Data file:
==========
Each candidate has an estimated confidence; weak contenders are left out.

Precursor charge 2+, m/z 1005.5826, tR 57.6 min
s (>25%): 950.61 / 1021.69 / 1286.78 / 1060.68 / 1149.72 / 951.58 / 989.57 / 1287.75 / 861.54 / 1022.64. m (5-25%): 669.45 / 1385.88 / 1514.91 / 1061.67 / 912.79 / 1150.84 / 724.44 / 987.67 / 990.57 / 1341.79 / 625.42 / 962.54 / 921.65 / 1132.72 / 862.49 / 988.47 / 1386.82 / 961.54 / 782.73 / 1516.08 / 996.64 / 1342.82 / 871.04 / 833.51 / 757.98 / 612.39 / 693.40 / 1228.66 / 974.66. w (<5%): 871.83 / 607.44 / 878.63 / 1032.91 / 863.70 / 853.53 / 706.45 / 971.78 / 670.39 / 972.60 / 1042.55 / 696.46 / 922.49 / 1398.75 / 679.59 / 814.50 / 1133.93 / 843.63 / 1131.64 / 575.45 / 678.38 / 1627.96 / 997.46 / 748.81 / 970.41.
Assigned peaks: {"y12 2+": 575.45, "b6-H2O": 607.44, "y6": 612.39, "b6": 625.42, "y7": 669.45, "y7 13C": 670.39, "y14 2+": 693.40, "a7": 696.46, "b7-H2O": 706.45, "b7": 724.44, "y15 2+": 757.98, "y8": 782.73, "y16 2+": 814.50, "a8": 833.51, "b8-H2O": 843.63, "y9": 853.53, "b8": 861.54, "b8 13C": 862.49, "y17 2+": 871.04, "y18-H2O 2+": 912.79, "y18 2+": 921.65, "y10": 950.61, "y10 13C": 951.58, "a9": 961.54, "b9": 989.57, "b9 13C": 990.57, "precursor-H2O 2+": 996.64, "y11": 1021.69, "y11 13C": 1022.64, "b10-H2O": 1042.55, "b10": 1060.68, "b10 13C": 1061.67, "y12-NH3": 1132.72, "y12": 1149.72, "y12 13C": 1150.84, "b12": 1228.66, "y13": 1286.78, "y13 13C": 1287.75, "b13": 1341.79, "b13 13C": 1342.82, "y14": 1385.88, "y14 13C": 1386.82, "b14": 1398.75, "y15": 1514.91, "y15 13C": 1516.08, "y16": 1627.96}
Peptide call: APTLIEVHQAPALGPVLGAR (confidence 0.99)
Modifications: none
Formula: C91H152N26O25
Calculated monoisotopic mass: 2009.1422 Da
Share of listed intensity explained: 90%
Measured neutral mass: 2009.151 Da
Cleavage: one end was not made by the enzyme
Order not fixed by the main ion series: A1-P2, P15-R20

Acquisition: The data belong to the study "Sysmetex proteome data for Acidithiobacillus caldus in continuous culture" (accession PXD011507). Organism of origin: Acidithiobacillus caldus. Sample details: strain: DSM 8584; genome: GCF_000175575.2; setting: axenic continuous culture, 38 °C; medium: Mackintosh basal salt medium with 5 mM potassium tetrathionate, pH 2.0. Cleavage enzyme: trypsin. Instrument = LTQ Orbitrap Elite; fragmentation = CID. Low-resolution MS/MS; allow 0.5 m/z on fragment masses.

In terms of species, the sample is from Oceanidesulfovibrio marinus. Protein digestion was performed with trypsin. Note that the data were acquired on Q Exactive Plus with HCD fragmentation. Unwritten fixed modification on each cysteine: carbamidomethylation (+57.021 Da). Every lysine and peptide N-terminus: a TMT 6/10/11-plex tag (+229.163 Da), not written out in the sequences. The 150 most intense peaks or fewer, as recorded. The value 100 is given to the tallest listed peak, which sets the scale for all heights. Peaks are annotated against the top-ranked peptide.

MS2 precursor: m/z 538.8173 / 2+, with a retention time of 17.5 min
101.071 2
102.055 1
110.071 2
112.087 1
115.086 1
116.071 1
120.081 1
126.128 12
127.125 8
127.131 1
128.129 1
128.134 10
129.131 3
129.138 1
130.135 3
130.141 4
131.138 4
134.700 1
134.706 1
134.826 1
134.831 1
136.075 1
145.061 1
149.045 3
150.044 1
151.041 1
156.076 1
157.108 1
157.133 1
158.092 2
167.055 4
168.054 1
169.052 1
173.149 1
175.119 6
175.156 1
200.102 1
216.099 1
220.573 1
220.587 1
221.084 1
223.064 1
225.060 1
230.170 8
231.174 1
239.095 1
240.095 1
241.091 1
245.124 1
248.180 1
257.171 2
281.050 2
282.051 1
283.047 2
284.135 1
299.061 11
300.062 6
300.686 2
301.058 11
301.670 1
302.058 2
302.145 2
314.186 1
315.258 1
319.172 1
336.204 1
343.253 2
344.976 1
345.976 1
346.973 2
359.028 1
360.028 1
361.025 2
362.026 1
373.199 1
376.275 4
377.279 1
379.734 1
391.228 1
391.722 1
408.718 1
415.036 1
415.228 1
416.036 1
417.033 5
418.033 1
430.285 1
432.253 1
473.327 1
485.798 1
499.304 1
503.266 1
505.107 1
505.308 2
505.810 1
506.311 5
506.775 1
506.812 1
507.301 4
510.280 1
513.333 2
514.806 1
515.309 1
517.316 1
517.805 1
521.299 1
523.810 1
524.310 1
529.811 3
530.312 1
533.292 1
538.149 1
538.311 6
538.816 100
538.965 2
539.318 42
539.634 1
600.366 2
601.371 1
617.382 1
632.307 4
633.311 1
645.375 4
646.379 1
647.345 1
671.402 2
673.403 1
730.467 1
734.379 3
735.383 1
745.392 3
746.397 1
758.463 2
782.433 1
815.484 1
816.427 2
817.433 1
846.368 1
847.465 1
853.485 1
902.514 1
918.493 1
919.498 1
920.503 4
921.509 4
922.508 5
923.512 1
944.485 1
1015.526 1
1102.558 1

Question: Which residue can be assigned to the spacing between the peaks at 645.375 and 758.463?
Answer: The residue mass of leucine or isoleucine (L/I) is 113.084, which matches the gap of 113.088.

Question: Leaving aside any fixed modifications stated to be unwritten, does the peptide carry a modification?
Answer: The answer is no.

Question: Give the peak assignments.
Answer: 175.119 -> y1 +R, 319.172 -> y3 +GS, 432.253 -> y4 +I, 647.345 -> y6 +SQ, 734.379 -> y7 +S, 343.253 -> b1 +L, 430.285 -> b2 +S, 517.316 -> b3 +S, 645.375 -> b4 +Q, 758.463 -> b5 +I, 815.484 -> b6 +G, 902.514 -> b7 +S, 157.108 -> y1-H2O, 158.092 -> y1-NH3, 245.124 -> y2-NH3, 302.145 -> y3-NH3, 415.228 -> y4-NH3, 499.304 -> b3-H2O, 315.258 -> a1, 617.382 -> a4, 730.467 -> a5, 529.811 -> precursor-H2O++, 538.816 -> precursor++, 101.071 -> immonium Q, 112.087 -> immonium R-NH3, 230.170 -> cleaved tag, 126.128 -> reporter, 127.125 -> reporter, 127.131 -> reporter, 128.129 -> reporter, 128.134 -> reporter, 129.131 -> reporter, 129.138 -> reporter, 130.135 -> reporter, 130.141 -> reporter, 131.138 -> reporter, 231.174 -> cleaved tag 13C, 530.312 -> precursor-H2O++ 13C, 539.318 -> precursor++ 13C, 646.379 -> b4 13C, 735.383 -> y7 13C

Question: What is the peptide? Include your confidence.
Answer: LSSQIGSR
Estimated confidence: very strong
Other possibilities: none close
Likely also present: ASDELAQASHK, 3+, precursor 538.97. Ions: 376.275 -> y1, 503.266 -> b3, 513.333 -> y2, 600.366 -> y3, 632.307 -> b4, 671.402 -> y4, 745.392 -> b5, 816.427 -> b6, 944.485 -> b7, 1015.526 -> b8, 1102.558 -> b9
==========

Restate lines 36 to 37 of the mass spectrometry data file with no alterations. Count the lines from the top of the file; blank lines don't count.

134.831 1
136.075 1